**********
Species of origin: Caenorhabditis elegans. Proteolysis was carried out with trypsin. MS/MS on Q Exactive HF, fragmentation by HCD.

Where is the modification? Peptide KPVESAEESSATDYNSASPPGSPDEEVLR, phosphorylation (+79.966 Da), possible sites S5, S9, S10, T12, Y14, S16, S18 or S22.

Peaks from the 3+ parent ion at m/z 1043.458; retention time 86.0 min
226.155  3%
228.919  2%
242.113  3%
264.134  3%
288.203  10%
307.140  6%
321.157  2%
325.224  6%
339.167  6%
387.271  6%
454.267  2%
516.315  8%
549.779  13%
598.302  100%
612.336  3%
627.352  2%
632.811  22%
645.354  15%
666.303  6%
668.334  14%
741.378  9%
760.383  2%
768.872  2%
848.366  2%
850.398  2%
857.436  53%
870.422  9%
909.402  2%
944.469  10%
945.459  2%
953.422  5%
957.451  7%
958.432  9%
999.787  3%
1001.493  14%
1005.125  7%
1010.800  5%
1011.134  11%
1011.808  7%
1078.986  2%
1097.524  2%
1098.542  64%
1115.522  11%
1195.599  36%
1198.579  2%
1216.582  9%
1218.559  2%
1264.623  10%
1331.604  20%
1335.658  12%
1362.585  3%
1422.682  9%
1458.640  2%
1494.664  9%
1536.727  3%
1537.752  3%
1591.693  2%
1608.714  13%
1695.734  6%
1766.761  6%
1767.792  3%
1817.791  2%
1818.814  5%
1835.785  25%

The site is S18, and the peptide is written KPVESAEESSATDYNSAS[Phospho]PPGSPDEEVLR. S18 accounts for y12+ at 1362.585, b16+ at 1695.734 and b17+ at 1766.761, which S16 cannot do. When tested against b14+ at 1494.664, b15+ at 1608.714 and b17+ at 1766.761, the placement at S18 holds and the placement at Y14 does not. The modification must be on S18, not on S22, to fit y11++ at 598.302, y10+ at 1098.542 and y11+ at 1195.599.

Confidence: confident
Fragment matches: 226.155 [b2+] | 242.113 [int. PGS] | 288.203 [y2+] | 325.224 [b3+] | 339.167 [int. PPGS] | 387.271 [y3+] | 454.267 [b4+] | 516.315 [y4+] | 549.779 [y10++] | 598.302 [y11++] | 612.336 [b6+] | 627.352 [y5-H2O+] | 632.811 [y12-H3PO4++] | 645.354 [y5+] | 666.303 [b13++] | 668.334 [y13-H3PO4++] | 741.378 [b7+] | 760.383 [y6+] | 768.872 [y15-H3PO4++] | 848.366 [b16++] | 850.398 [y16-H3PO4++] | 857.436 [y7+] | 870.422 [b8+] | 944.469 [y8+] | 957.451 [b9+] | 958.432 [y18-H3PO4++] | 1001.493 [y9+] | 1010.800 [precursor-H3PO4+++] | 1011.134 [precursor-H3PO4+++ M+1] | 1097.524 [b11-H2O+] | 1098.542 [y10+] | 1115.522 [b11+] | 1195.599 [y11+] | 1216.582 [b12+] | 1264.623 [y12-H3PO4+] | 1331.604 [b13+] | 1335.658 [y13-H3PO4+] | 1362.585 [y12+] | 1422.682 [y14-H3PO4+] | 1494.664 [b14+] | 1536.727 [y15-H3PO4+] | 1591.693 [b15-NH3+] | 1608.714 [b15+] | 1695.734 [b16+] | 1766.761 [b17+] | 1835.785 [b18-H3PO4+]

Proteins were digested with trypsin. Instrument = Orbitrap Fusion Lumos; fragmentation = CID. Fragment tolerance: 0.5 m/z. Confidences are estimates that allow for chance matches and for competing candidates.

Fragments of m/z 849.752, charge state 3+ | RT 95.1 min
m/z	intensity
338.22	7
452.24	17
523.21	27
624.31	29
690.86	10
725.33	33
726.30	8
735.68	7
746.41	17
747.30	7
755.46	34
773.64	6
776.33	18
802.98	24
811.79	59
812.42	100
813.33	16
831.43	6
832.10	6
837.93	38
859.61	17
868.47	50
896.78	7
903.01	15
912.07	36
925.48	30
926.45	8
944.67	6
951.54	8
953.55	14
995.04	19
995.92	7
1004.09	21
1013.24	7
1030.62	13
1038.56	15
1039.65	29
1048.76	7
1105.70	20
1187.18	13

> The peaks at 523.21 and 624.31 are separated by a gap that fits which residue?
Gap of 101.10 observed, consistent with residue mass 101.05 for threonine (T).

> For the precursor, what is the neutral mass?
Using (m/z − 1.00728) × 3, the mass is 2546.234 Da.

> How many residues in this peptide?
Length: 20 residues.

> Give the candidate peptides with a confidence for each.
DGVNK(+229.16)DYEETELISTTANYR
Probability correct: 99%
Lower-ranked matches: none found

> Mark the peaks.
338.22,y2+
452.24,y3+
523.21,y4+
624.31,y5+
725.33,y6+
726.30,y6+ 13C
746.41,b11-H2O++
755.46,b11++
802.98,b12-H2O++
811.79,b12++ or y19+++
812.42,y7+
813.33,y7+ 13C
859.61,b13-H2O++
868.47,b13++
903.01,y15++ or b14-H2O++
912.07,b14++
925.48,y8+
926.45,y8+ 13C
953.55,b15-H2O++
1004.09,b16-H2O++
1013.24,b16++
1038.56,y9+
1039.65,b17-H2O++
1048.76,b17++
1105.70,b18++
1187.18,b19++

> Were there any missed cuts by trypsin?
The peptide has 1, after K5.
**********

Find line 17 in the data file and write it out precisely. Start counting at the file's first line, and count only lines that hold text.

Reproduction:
598.302  100%